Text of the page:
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Measles-mumps-rubella-varicella combination vaccine and the risk of febrile seizures

Since, 2007, the CDC’s Advisory Committee on Immunization Practices (AICP) has been investigating a possible link between the measles-mumps-rubella-varicella combination vaccine and an increase in febrile seizures.

The MMRV vaccine was licensed in the United States in September 2005 and given as an alternative to the MMR (measles, mumps, rubella) vaccine and varicella vaccine, given separately to children aged 12 months-12 years.

At the time of its licensure, use of MMRV vaccine was preferred for both the first and second doses over separate injections of each MMR vaccine and varicella vaccine, which was consistent with ACIP’s 2006 general recommendations on use of combination vaccines.

However, in July 2007, supplies of MMRV vaccine became temporarily unavailable as a result of manufacturing constraints unrelated to efficacy or safety. In February 2008, on the basis of preliminary data from two studies conducted postlicensure that suggested an increased risk for febrile seizures 5-12 days after vaccination among children aged 12-23 months who had received the first dose of MMRV vaccine compared with children the same age who had received the first dose of MMR vaccine and varicella vaccine administered as separate injections at the same visit, ACIP issued updated recommendations regarding MMRV vaccine use.

Those 12- to 23-month-olds who received their first dose of measles-containing vaccine, fever and seizure were elevated 7 to 10 days after vaccination. Vaccination with MMRV results in 1 additional febrile seizure for every 2300 doses given instead of separate MMR + varicella vaccines. Providers who recommend MMRV should communicate to parents that it increases the risk of fever and seizure over that already associated with measles-containing vaccines.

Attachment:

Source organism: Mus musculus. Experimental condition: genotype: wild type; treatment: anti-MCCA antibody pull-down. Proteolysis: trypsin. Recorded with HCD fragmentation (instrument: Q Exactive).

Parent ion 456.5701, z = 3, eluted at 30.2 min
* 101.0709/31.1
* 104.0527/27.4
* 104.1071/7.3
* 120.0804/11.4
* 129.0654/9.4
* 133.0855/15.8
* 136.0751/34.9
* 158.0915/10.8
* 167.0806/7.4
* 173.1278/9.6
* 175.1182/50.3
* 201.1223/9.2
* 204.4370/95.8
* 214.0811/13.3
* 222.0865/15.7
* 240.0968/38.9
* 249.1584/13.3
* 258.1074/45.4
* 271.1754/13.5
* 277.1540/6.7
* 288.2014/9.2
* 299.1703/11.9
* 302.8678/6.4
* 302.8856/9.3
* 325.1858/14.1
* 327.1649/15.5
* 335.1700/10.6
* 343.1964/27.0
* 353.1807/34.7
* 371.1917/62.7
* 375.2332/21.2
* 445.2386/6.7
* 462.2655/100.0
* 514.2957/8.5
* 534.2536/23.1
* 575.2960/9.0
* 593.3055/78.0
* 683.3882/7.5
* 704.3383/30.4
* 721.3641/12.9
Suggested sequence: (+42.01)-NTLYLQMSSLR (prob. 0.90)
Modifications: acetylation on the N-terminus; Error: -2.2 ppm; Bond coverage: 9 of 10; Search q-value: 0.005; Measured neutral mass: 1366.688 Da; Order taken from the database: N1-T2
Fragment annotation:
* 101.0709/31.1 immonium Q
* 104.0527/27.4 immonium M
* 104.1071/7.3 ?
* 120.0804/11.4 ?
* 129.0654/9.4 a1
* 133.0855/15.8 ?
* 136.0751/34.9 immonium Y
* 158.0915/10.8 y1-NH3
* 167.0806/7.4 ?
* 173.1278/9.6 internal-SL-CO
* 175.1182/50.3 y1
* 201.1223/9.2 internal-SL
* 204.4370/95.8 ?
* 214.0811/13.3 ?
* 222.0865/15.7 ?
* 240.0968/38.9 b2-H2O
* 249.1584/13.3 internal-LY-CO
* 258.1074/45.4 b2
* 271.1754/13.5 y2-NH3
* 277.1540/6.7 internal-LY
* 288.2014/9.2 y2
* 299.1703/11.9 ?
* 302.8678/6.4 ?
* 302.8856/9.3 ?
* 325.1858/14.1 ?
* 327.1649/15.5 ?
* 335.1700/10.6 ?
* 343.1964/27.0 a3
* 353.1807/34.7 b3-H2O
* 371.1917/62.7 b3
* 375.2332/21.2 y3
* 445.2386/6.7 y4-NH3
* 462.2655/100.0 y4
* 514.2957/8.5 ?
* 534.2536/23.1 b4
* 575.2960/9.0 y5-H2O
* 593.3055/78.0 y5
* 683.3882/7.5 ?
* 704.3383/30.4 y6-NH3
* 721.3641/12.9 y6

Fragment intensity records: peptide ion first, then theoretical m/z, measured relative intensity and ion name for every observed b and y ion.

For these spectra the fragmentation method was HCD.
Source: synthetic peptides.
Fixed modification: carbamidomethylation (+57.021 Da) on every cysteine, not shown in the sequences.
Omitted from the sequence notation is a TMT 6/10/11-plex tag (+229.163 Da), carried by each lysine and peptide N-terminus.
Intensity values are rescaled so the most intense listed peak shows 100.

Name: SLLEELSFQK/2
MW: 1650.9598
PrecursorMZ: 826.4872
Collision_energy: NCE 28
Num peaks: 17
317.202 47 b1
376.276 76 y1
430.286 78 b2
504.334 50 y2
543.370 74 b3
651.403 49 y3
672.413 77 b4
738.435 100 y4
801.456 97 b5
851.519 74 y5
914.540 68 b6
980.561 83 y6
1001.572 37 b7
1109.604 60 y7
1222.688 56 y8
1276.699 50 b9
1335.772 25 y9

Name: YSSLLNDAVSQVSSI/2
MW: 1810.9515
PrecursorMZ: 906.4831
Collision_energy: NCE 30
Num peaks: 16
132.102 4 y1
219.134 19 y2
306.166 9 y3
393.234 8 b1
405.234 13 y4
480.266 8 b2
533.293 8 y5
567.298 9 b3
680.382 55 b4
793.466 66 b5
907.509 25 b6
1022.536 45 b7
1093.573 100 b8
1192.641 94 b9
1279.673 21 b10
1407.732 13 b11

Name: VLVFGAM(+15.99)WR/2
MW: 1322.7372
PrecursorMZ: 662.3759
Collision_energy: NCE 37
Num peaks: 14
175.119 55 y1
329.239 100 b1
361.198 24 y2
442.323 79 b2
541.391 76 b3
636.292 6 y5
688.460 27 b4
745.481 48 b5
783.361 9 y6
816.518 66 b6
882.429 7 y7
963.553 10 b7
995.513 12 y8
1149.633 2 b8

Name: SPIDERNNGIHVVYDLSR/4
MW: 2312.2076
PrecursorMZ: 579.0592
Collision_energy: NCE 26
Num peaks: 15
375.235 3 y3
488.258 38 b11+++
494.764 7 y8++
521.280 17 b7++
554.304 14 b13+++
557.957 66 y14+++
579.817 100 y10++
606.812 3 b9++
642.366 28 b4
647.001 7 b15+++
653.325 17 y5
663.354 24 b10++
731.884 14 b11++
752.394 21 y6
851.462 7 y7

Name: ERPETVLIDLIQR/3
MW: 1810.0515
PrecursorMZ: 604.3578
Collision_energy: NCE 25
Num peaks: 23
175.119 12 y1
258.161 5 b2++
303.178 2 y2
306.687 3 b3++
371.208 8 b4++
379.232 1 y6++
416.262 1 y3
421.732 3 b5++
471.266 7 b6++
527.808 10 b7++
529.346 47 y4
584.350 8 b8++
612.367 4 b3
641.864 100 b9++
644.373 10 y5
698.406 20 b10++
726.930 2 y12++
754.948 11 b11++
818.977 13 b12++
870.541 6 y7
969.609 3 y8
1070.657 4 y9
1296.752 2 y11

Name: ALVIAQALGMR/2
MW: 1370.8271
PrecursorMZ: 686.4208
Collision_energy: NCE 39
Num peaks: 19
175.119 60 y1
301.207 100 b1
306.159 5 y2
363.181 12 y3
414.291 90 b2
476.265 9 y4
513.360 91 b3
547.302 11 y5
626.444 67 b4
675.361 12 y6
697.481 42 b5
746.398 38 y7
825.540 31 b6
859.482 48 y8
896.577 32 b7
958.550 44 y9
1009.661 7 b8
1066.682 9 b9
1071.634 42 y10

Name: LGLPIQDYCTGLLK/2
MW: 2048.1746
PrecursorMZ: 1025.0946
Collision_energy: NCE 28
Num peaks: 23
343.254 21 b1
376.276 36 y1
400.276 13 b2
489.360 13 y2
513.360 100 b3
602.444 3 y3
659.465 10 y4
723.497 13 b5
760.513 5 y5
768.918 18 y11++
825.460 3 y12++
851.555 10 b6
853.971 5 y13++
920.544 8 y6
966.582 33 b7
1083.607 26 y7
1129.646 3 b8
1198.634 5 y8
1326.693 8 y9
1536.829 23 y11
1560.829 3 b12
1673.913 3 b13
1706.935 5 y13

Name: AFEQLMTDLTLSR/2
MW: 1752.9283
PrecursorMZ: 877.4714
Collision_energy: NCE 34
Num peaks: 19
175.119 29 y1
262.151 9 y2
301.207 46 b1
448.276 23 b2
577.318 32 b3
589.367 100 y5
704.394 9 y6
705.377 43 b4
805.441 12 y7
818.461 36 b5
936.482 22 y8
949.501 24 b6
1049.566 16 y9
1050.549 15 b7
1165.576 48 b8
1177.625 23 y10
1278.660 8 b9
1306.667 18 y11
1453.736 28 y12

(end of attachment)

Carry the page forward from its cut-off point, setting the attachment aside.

Studies of febrile seizures after vaccination with first dose of MMRV vaccine have not been done in older children, but experts agree that this increased risk of fever and febrile seizures during the 5 to 12 days after first dose vaccination likely also occurs in children aged 24-47 months .

Therefore, in June 2009, after consideration of the postlicensure data and other evidence, ACIP adopted new recommendations regarding use of MMRV vaccine.

Their recommendation is as follows:

The routinely recommended ages for measles, mumps, rubella and varicella vaccination continue to be age 12–15 months for the first dose and age 4–6 years for the second dose.

For the first dose of measles, mumps, rubella, and varicella vaccines at age 12–47 months, either measles, mumps, and rubella (MMR) vaccine and varicella vaccine or MMRV vaccine may be used. Providers who are considering administering MMRV vaccine should discuss the benefits and risks of both vaccination options with the parents or caregivers. Unless the parent or caregiver expresses a preference for MMRV vaccine, CDC recommends that MMR vaccine and varicella vaccine should be administered for the first dose in this age group.

For the second dose of measles, mumps, rubella, and varicella vaccines at any age (15 months–12 years) and for the first dose at age =48 months, use of MMRV vaccine generally is preferred over separate injections of its equivalent component vaccines (i.e., MMR vaccine and varicella vaccine). Considerations should include provider assessment, patient preference, and the potential for adverse events.

A personal or family (i.e., sibling or parent) history of seizures of any etiology is a precaution for MMRV vaccination. Children with a personal or family history of seizures of any etiology generally should be vaccinated with MMR vaccine and varicella vaccine.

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